After a few years of inactivity, transactions are growing

After a bumpy roller-coaster ride, the transaction market continued its upward trend, recording more than $1.1 billion in volume in 2011, making it the fifth- strongest year since Colliers began tracking hotel transactions in 1985, and the highest since the all-time record of $4.6 billion in 2007.


  • Transaction volume grew to reach $1.107 billion in 2011, representing 54-per-cent and 167-per-cent increases compared to 2010 and 2009, respectively.
  • A total of 99 transactions were completed in 2011, significantly above the 86 sold in 2010 and 74 in 2009, while average price-per-room also increased to $108,000, a 30-per-cent increase over 2010.
  • Average transaction size demonstrated a healthy improvement at $11.2 million by year’s end, bridging the gap from 2009 and 2010; narrowing closer to the long-term average of about $13 million.
  • Cap rates averaged 8.9 per cent nationally with full-service properties 180 basis points lower and limited-service hotels 110 basis points higher than the average.
  • The market was fuelled by high-quality offerings of full-service and select-service hotels, in many cases offered in a competitive bid process. Hotel investment companies and institutional investors led the way, with private capital representing a lesser share than in previous years as they were outweighed by other equity sources.
  • Cross-border sellers accounted for 40 per cent of transaction volume. These sellers were primarily U.S.-based private equity funds that disposed assets to re-deploy capital in other opportunistic ventures.

Unlike recent years, transaction activity across Canada was relatively balanced with Western Canada leading in terms of transaction volume ($612 million compared to $495 million in the East). Eastern Canada recorded a larger number of asset sales (53 compared to 46 in the West). On a provincial level, Ontario led the pack in volume and number of trades ($388 million, 42 trades) followed by British Columbia ($311 million and 18 trades). Alberta followed suit with volume of $197 million and 17 trades. Saskatchewan and Manitoba also experienced a significant increase in deal activity in relative terms (510 per cent and 135 per cent, respectively) compared to the previous year. This was mainly attributable to product availability and a strong interest shown by investors given the solid economic strength in these markets. The province of Quebec was the only market that experienced a decline in activity, with volume decreasing 14 per cent from the previous year.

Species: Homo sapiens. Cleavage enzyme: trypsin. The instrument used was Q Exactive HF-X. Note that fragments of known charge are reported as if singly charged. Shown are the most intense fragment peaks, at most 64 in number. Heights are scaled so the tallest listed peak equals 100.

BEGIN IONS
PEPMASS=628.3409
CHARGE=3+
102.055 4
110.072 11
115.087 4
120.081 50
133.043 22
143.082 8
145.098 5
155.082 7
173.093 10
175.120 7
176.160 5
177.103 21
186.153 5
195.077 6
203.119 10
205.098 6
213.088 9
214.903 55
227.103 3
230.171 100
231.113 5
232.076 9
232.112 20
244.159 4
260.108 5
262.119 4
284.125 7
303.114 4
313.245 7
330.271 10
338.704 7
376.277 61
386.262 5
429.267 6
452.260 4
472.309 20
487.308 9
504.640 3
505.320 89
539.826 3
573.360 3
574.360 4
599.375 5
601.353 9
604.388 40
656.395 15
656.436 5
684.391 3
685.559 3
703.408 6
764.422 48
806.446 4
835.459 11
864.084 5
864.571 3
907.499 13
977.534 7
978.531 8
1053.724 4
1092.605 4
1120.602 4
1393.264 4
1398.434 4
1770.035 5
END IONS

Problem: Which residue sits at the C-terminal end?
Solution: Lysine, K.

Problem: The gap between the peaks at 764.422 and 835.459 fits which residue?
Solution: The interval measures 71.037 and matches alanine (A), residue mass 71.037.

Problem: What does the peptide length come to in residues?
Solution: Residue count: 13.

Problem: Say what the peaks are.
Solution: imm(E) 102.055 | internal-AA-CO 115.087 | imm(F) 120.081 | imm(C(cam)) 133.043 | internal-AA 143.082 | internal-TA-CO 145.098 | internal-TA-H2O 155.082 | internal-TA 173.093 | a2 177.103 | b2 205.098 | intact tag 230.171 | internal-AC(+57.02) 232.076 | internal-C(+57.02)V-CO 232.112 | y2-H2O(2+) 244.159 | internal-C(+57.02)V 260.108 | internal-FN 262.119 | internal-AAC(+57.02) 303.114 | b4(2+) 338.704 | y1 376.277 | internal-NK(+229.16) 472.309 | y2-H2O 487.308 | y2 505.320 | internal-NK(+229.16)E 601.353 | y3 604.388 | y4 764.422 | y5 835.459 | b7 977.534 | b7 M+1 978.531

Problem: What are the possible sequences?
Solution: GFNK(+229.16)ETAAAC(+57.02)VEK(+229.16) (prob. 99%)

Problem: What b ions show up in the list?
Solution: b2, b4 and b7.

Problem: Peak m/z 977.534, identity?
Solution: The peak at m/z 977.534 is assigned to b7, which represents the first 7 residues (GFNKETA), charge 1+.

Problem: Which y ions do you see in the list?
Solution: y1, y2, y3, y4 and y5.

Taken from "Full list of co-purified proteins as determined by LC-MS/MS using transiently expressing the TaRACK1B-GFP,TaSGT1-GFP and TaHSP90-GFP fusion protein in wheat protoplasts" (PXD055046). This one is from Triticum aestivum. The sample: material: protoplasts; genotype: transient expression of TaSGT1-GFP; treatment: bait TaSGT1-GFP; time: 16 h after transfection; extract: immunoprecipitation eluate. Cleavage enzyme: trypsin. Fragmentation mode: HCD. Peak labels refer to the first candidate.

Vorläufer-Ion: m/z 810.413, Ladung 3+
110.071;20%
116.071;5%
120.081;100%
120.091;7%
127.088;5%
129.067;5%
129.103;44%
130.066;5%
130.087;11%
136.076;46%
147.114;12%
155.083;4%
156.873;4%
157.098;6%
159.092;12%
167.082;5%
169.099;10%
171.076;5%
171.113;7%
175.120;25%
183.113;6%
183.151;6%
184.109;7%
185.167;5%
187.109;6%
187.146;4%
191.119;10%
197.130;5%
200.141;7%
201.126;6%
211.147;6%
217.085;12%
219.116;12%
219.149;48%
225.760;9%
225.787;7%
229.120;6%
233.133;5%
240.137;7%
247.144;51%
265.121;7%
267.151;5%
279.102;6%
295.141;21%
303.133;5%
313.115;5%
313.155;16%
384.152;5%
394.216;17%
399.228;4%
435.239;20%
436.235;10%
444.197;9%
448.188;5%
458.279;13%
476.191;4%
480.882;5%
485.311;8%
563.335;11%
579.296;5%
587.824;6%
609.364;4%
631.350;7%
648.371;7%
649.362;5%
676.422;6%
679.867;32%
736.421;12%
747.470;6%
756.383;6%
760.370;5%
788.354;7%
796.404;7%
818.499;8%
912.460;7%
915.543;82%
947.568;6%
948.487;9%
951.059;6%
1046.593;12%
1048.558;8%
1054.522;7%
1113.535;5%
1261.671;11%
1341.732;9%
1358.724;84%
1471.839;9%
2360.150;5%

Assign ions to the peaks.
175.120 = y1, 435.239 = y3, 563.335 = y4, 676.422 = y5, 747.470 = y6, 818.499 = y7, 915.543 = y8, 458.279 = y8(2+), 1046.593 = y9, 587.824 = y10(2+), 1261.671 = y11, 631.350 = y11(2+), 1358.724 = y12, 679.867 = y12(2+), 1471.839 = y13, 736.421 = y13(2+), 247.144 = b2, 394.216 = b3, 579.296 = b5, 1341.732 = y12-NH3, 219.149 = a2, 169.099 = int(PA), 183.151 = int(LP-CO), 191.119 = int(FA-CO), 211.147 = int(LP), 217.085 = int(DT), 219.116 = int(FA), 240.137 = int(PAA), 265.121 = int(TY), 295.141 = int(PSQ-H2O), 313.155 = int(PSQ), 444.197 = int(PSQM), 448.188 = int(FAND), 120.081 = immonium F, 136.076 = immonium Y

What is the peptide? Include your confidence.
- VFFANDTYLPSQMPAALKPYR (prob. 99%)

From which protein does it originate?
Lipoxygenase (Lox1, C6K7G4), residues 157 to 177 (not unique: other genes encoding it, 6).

Buyer groups in 2011 included hotel investment companies (representing 45 per cent of the total transaction market), private investors (29 per cent), institutional (15 per cent), real-estate companies (eight per cent), and REITs (three per cent). REITs were largely inactive as they were net sellers, divesting just under $100 million in assets. While private investors were the most active in terms of the number of completed transactions, they were dwarfed by institutional and hotel investment companies, which averaged deal sizes of more than $25 million. Only eight per cent of total transaction volume was completed by real-estate companies for redevelopment to alternative uses in 2011, compared to 17 per cent and 14 per cent in 2010 and 2009, respectively.


  • Similar to last year, we anticipate hotel investment companies, institutional and private investors to be the most active buyers through the remainder of the year.
  • Overall cap rates will remain in the range of seven to nine per cent, supported by the low-interest rate environment, following the trend from 2010 and 2011.
  • The recycling of hotel assets to alternative uses will likely continue, particularly in large urban markets as older assets become obsolete. Redevelopments such as residential condominiums continue to be favoured by developers, particularly in Toronto and Vancouver.
  • Lender-driven sales are not expected to increase and, similar to 2011, should comprise only a small percentage of the overall market.
  • A continued low-interest rate environment will bode well for borrowers, and improving industry performance will provide confidence to the lending community.

Further analysis and a special report on the hotel debt market in Canada can be obtained from the “2012 Canadian Hotel Investment Report” available online at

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